Thursday January 8 | Career Transitions in a Tough Economy

January 7, 2009 at 11:27 am | Posted in Coming Up | 1 Comment

We’ll look into what professionals affected by layoffs might be doing to reevaluate their career paths and improve their skills, and figure out what’s next to get back on track. We’ll also find out how one University is helping professionals cope with what is, or may be ahead.
Krista Tillman – Dean, Hayworth College at Queens University
Bob Morgan – President, Charlotte Chamber of Commerce

  • For information about Queens University’s “Careers in Transition” Seminars, click here.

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  1. “Careers in Transition” seminars at Queens

    An ecapsulation: “I hope none of the things you’re offering are needed by any of our listeners in the near future.” Mike Collins, at the conclusion of this show.

    This infomercial marketed a flawed $149 product. “Professionals” (displaced or career change curious), but with resources, were the target group. One would expect this group to be discerning and careful in their career planning, but the appeal by a Queens College dean and the president of Charlotte Chamber of Commerce was poorly framed and focused. Participants would take the ancient and widely available (You can do it for free on the net.) Myers-Briggs aptitude (personality type as in Jungian theory) assessment, hear 3 or 4 motivational book authors speak (along with the chamber president), and network with the goal of recruiting some seminees to Queens College career programs. I suspect it is Queens College that has been “laid off” and is “seeking a career change” at public expense.

    Maybe that would be justified considering the teachers, nurses and other helping professionals they have produced, and how these individuals have had their career lives improved by Queen’s programs in the past. But realize please that,”When it’s over; it’s over.” The economic and governmental climate is in a “wait and see” phase, and maybe Queens is cobbling together a “shovel ready” program to harvest Obama’s bounty. Do we need more nurses and teachers who’ll later become idled by repugnant conditions in soured careers? Mismatched human resources people and MBAs are certainly not needed. Education is now vastly overpriced for what the student gets, and the loan interest makes the product even less attractive.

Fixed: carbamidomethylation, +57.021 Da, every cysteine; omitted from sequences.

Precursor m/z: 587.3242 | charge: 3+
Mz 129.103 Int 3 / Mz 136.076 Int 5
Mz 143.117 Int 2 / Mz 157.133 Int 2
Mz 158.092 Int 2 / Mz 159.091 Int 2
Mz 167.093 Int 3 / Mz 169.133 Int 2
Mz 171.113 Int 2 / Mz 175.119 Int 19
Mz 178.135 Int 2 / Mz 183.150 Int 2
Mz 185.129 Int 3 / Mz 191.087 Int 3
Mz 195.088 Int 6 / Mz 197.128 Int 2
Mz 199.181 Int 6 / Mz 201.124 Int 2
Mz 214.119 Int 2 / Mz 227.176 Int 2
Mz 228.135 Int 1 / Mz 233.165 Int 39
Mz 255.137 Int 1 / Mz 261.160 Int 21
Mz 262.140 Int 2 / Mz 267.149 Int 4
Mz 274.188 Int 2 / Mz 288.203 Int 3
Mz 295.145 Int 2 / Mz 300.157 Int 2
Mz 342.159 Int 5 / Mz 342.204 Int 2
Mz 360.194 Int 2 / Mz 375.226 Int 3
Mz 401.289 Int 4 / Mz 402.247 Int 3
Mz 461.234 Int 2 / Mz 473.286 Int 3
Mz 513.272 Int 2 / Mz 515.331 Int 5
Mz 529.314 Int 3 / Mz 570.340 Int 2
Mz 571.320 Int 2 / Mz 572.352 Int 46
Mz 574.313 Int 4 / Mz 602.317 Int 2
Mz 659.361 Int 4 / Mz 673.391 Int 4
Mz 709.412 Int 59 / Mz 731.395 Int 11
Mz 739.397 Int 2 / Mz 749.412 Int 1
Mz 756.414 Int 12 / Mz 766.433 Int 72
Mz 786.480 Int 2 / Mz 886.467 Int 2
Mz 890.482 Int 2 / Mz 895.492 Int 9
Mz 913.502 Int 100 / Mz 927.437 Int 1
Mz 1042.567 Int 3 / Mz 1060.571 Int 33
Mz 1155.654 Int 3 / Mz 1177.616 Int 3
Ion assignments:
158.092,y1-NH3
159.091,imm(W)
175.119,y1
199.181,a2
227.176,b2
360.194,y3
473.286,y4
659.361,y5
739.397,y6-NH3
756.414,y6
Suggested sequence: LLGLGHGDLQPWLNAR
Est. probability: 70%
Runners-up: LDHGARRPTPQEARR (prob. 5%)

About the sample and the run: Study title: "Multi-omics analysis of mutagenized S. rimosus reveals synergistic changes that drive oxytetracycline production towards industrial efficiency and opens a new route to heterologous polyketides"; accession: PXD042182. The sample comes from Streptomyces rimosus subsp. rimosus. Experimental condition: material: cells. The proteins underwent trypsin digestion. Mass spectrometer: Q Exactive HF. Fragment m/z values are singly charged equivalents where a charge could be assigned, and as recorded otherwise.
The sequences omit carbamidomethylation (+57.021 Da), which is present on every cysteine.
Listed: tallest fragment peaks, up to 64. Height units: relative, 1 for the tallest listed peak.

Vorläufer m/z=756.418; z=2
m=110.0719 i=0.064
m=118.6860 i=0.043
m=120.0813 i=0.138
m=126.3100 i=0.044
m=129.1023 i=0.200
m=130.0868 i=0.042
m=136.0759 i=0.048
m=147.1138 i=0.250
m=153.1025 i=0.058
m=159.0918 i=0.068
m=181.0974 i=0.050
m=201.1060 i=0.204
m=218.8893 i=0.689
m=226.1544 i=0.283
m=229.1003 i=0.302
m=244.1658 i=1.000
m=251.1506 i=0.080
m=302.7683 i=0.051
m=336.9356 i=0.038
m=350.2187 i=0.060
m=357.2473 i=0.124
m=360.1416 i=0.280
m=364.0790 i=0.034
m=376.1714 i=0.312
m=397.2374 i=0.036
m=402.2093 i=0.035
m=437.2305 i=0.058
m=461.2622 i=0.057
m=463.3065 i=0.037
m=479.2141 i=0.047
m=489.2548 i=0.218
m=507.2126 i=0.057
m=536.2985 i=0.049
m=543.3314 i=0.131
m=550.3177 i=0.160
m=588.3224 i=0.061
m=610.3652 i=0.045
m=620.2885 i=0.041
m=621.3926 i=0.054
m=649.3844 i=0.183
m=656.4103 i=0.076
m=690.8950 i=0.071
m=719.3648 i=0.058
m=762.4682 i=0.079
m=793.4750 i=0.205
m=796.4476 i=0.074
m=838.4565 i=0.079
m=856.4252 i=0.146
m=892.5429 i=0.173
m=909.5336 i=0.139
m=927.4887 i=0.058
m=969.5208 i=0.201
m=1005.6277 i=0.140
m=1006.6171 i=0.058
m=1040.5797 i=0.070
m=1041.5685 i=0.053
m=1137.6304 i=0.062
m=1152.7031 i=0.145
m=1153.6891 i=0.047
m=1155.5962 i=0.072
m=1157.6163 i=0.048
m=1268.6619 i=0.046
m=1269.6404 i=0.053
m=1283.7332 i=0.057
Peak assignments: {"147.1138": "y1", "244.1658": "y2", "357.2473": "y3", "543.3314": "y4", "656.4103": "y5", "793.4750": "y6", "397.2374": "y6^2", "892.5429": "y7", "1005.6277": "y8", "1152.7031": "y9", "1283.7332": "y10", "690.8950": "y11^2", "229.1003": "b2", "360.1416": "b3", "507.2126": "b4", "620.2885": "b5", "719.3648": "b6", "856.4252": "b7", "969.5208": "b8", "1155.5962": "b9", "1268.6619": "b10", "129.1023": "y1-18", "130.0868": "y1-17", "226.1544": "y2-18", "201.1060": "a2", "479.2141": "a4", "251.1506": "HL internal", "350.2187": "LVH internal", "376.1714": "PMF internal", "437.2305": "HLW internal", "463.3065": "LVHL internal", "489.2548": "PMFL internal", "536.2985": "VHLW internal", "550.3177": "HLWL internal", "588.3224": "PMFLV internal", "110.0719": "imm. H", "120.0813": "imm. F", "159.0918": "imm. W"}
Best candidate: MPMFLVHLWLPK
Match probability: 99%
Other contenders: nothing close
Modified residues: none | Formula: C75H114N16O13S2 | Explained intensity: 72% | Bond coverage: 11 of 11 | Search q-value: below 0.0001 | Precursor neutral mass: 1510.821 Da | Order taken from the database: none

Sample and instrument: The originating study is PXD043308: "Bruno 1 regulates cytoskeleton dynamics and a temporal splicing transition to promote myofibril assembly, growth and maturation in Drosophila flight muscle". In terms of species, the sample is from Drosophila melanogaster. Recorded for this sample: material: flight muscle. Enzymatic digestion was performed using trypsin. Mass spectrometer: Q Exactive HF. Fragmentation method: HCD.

Not only was Mike Collins plainly disappointed with the presenters’ language juggling and phatic content, but promoters of competing upscale programs began to call in (CPCC, architects, etc.). This piece was poorly prepared and suggested behind the scenes counter-productive networking to access a rare free broadcast resource. I expect the offering will garner sparse enrollment, but time was wasted and WFAE was harmed. I am curious if Mike will have the guts to repeat this show on channel 46.

    Note: Please see my essay on Professionalism at the Watercooler. I relish even hostile comments.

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